Sine Senze is Martina D’Anastasio, a young artist based in Rome. Since her childhood, she is living in between reality and an underworld populated by fairy and magic creatures. Drawing her imaginary friends to bring them to life, Martina transforms painting and drawing into the language to narrate the underworld in her mind.
Starting her studies with realistic and photorealistic painting technique at the Rome art academy, the themes of Pop Surrealism capture the artist’s imagination during a trip in the US at Dru Blair’s School of Art. Mixing these two techniques, Martina plays with elements of reality and fantasy to explore human emotions and giving form to new worlds playing with the visual elements of our contemporary society and traditional fairytales.
Combining traditional and classic icons with grotesque and surreal elements, Martina offers a personal and intimate perspective on our world with a unique lens that challenges the borders of what we consider real and logic.
Exhibiting around Italy, Europe and US, here an interview with the artist about her work and future projects.
1 – Could you tell us where your art name comes from and why did you choose it?
The name Sine Senze is a mash-up between English and Latin: it means senseless, without sense.
2 – In your works you combine photorealistic paint with Pop Surrealism themes. How did you arrive to prefer this combination of media?
I’ve been always fascinated by the photorealistic technique. You can reproduce something that looks real on a “flat” surface and if you think about it it’s more abstract than abstract art. It’s an illusion, it isn’t real. It took me many years to learn this technique. I had to work really hard, especially on colour value. But you know, as many artists I’m never satisfied, and just “repaint” reality bored me at some point. I needed more. Since I was a kid I’ve always been playing pretending to be someone else like a fairy, a witch, a magic animal. I’ve always had an alter world in my mind, full of weird creatures and imaginary friends and the way to bring them to life was to draw them. I draw since I remember, since I was a little kid. It is my way to communicate: I paint, I draw to tell you a story. I learned to paint and then I combined this skill with my inner imaginary world and that’s how my “Pop Surreal” journey began. In my painting I’m telling you a story.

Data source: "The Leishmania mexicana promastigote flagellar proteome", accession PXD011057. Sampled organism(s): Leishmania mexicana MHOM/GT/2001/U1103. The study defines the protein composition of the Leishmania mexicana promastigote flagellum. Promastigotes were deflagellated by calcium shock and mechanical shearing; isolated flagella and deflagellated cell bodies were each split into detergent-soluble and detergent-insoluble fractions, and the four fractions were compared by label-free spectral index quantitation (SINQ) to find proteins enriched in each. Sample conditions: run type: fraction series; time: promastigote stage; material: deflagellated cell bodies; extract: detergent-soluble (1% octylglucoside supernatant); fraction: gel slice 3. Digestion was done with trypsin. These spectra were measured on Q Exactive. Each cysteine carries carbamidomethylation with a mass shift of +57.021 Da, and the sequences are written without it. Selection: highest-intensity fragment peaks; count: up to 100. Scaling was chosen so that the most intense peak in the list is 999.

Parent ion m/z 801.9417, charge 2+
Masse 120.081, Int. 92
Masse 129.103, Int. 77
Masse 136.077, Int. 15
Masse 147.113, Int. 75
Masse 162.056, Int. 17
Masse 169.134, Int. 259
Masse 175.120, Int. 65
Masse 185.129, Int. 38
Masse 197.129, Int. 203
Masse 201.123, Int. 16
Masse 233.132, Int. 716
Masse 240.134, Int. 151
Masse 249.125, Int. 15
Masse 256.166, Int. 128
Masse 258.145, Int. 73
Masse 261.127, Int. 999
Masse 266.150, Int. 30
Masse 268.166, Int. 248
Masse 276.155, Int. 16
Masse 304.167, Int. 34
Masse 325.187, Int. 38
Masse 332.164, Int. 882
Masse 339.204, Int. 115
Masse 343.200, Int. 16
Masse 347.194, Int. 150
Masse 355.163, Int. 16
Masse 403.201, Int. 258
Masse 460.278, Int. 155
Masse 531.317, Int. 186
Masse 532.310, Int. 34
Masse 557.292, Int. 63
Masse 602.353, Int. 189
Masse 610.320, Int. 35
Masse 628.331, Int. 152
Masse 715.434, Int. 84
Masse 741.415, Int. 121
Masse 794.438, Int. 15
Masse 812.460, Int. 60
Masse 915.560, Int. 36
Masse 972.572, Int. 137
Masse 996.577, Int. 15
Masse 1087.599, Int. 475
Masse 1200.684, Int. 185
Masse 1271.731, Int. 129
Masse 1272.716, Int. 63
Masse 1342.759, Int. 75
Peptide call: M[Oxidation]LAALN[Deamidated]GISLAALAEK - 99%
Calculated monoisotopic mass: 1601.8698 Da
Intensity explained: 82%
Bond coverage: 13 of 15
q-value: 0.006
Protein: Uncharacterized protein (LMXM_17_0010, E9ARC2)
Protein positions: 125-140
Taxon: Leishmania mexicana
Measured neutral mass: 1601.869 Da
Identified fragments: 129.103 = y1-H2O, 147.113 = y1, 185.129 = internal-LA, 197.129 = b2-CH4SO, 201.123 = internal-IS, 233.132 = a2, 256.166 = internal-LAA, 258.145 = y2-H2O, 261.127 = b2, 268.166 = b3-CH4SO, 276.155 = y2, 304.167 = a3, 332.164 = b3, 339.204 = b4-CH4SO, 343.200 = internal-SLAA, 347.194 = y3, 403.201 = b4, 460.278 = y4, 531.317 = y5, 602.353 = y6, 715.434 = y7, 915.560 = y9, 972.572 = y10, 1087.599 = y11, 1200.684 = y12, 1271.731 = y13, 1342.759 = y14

3 – How travelling and meeting international artists have had an influence on your artistic journey?
I’ve met so many important artists. Some of them inspired me so much but some of them disappointed me as “real people”. I’m sure I might look delusional to some of them as well. I always think that it’s better not to know your hero: when someone is your “Art Hero” stays in your heart as a flawless soul and that’s how it should be. I know, It might sound depressive!
4 – Especially after your trip in the US at Dru Blair’s School of Art and the immersion in Pop Surrealism themes, your works often play with uncanny and beauty. How does this tension represent the combination of reality and fantasy in your work?
Travelling around the United States was a dream. I learned so much, I saw so much. It is a place where the beauty and the ugliness of this world live together, like the yin and the yang. Reality has both the faces and I wanted to express this in my art. Fantasy is the other face of reality, sorrow is the other face of joy. I wanted this tension to be expressed in my art, I want my inner world to meet the reality and built a connection between the real world and the dreams world. That’s why photorealism wasn’t enough for me.
5 – Can you tell us about your current projects?
Now I’m moving forward on my “Broken Mirrors” projects and I’m also working on “blurred” portraits series. I can’t wait to show you more! In those paint the central question is the Io (self), our identity, our bound between this world and the other one, how we are fragile and so incredibly strong at the same time.